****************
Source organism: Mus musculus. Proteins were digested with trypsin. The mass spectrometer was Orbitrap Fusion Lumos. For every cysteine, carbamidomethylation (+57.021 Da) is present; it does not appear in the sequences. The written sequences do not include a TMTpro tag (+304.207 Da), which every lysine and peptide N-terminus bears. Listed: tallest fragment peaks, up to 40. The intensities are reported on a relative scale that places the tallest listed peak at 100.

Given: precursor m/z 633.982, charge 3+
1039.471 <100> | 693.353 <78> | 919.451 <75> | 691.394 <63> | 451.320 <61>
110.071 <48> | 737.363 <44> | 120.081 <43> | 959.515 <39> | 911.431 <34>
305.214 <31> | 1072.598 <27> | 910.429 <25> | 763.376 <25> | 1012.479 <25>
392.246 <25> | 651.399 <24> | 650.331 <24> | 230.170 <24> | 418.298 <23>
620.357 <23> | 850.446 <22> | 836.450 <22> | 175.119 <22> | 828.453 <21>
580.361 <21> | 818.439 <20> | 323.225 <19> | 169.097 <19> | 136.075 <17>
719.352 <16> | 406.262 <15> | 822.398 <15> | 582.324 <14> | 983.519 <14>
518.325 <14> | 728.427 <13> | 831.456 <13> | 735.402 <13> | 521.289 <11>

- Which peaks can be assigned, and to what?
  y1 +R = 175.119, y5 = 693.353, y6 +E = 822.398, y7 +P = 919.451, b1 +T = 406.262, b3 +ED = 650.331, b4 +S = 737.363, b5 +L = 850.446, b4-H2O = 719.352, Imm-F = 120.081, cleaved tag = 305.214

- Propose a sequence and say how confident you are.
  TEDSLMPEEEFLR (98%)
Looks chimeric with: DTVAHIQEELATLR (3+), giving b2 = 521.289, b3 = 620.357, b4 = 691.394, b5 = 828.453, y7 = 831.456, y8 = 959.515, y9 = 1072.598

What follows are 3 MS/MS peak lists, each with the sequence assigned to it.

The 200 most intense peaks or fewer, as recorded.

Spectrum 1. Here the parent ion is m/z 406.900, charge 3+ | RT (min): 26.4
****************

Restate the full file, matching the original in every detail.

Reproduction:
Source organism: Mus musculus. Proteins were digested with trypsin. The mass spectrometer was Orbitrap Fusion Lumos. For every cysteine, carbamidomethylation (+57.021 Da) is present; it does not appear in the sequences. The written sequences do not include a TMTpro tag (+304.207 Da), which every lysine and peptide N-terminus bears. Listed: tallest fragment peaks, up to 40. The intensities are reported on a relative scale that places the tallest listed peak at 100.

Given: precursor m/z 633.982, charge 3+
1039.471 <100> | 693.353 <78> | 919.451 <75> | 691.394 <63> | 451.320 <61>
110.071 <48> | 737.363 <44> | 120.081 <43> | 959.515 <39> | 911.431 <34>
305.214 <31> | 1072.598 <27> | 910.429 <25> | 763.376 <25> | 1012.479 <25>
392.246 <25> | 651.399 <24> | 650.331 <24> | 230.170 <24> | 418.298 <23>
620.357 <23> | 850.446 <22> | 836.450 <22> | 175.119 <22> | 828.453 <21>
580.361 <21> | 818.439 <20> | 323.225 <19> | 169.097 <19> | 136.075 <17>
719.352 <16> | 406.262 <15> | 822.398 <15> | 582.324 <14> | 983.519 <14>
518.325 <14> | 728.427 <13> | 831.456 <13> | 735.402 <13> | 521.289 <11>

- Which peaks can be assigned, and to what?
  y1 +R = 175.119, y5 = 693.353, y6 +E = 822.398, y7 +P = 919.451, b1 +T = 406.262, b3 +ED = 650.331, b4 +S = 737.363, b5 +L = 850.446, b4-H2O = 719.352, Imm-F = 120.081, cleaved tag = 305.214

- Propose a sequence and say how confident you are.
  TEDSLMPEEEFLR (98%)
Looks chimeric with: DTVAHIQEELATLR (3+), giving b2 = 521.289, b3 = 620.357, b4 = 691.394, b5 = 828.453, y7 = 831.456, y8 = 959.515, y9 = 1072.598

What follows are 3 MS/MS peak lists, each with the sequence assigned to it.

The 200 most intense peaks or fewer, as recorded.

Spectrum 1. Here the parent ion is m/z 406.900, charge 3+ | RT (min): 26.4